According to a recently completed study conducted for the National Cancer Institute, young men who smoke marijuana are at a higher risk of testicular cancer. The study involved 455 men in California. The data and scientific analysis led experts to conclude that weed smoking men under the age of 35 were twice as likely to develop testicular germ cell tumors, which is the most common form of the disease in men of this age group.
One of the study’s authors was Dr. Victoria Cortessis (pictured above), an assistant professor of preventative medicine at the University of California’s Keck School of Medicine in Los Angeles. Cortessis and her colleagues used interviews to investigate recreational drug use among 163 men diagnosed with testicular cancer and 292 healthy men of the same age. The study found that the men who smoked marijuana had double the risk of testicular tumors compared with men who did not use the drug. It was also found that their tumors tended to grow faster and were tougher to treat.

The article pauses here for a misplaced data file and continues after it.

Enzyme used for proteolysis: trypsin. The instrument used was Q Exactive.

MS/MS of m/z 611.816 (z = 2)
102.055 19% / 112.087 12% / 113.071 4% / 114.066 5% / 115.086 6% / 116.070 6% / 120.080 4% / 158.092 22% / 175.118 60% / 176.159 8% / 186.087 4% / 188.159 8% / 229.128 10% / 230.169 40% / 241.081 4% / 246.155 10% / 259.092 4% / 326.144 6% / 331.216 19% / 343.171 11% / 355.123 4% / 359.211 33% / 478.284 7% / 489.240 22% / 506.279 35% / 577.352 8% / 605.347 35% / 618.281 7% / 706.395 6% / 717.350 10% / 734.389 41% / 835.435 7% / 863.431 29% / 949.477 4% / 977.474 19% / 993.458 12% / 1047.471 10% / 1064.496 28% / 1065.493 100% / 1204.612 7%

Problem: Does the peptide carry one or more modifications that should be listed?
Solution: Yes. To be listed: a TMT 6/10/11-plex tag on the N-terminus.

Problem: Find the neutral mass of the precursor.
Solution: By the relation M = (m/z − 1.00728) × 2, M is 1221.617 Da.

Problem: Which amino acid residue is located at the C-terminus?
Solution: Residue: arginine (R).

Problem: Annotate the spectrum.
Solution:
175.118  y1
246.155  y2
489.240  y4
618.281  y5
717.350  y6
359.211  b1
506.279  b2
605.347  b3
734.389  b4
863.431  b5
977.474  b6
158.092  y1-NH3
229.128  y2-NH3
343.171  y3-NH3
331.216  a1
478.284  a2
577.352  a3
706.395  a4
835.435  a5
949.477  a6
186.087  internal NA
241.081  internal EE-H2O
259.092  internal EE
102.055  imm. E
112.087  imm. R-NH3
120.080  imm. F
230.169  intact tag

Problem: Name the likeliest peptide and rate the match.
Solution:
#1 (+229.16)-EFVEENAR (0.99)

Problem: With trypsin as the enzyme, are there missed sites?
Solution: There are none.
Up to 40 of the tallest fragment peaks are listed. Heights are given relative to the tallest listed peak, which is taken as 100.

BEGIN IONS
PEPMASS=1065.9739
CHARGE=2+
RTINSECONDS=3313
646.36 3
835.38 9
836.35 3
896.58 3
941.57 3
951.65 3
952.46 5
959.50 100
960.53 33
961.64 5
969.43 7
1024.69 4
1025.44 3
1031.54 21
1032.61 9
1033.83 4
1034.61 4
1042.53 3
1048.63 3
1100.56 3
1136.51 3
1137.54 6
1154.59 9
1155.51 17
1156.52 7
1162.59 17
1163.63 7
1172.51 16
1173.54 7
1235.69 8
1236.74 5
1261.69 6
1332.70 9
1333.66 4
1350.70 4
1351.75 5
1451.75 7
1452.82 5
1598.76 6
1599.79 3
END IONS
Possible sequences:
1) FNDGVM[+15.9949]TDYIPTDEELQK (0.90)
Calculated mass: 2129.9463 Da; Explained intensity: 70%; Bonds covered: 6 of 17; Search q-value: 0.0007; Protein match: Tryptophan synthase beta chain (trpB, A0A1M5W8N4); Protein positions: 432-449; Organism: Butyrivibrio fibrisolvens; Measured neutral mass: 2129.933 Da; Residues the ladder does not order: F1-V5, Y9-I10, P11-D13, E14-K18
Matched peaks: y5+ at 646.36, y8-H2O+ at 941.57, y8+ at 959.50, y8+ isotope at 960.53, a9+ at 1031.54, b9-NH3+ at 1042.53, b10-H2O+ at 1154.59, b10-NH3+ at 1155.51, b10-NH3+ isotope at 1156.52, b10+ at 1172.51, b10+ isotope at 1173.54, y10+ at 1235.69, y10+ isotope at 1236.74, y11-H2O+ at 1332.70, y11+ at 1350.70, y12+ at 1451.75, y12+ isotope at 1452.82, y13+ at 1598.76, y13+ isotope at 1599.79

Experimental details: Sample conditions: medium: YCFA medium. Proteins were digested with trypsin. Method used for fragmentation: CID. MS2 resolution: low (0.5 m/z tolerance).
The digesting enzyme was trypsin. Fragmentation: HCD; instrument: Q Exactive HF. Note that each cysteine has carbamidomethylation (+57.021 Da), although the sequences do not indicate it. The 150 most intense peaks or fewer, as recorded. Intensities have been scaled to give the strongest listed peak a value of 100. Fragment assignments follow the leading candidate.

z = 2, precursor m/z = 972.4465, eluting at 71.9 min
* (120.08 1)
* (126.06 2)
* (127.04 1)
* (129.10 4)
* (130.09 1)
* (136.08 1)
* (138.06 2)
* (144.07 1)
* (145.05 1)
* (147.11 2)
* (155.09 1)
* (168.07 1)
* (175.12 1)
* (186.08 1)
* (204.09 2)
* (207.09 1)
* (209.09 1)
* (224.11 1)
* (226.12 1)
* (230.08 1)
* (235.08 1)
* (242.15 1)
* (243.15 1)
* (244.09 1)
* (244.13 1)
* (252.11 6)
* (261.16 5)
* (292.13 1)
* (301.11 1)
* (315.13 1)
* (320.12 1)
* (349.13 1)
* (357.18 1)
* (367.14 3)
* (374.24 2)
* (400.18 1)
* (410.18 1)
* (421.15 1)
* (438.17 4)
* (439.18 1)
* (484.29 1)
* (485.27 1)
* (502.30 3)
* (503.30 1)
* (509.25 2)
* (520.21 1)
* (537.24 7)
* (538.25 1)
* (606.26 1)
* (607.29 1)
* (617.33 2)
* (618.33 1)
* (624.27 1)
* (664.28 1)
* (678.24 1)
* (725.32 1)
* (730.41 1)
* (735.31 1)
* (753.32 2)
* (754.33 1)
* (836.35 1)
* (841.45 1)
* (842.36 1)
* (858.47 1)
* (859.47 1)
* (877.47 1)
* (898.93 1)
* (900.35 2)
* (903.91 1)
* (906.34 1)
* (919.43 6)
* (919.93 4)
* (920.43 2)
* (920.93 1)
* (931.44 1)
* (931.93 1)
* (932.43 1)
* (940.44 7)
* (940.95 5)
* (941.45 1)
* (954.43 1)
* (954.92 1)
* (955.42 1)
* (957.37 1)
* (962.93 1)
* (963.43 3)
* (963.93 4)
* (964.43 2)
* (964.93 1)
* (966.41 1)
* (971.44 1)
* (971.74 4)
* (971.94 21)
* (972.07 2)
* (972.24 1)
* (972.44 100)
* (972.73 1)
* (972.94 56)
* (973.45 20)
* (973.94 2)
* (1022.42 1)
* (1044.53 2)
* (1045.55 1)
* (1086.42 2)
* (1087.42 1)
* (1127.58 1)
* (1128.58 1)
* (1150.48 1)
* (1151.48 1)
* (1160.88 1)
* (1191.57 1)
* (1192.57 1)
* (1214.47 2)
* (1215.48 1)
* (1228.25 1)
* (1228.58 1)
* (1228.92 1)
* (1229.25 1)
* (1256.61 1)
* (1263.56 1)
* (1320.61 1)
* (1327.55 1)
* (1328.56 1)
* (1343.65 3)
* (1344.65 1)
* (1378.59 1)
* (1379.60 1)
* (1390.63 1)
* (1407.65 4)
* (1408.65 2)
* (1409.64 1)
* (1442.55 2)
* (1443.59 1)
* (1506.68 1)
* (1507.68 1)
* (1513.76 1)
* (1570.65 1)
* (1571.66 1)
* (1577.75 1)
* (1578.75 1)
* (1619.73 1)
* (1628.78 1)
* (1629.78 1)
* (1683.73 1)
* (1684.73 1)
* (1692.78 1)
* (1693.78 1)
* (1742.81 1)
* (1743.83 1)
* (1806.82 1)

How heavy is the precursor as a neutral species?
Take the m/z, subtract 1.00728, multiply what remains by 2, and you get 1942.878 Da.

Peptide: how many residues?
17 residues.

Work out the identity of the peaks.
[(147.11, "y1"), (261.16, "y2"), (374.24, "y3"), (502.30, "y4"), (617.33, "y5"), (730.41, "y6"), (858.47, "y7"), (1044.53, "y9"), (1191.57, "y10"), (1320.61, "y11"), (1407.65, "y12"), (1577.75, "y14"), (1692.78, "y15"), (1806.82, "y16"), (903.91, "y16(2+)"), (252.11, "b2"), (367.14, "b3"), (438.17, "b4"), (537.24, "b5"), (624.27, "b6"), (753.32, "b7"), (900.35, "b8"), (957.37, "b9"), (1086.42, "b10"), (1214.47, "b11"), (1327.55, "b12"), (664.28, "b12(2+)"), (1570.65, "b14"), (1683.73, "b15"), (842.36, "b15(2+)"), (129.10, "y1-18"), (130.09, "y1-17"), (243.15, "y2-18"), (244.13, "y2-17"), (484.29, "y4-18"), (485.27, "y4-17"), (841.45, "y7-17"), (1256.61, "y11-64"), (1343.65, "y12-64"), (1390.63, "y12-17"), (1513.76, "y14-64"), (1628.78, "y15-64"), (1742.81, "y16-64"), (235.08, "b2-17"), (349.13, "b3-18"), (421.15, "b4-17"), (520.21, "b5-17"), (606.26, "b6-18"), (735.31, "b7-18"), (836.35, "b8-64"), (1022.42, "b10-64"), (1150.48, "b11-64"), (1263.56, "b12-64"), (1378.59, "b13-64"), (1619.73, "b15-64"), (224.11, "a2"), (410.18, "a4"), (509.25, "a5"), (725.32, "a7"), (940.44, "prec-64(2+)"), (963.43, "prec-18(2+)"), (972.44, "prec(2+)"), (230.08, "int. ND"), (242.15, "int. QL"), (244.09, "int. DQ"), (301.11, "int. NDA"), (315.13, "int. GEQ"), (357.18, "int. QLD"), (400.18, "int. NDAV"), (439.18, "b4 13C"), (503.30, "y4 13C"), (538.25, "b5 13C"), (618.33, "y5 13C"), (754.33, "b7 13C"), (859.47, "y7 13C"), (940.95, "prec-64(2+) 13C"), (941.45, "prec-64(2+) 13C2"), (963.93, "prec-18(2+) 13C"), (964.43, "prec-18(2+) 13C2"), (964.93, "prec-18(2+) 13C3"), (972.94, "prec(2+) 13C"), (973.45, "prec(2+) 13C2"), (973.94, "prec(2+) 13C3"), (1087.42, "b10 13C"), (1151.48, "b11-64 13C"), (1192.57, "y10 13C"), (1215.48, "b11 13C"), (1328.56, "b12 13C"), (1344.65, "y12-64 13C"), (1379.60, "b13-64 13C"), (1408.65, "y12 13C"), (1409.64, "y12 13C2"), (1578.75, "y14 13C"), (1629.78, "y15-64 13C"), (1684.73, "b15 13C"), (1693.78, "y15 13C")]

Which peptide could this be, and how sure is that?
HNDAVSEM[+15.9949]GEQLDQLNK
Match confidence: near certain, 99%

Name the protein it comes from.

“Most men who get testicular cancer today survive, and that’s wonderful. But as a result of treatment, they may have problems with fertility or sexual function,” Dr. Cortessis said. “So we’re talking about the risk of developing the cancer in the first place as well as the subsequent effects of the cancer and its treatment.”
However, marijuana’s affect on the risk of testicular cancer is still unknown. In studies conducted on animals, marijuana smoke and tetrahydrocannabinol, or THC, reduced levels of circulating hormones.
“Guys who tried it and abandoned it may have been very young,” said Dr. Cortessis adding that her study was too small to rule out certain risks. “We plan to investigate the possibility that men who use marijuana during puberty may be especially vulnerable, which makes sense if marijuana is disrupting the hormone signaling that directs the testes to maturity.” Further follow-up study is being conducted on this issue.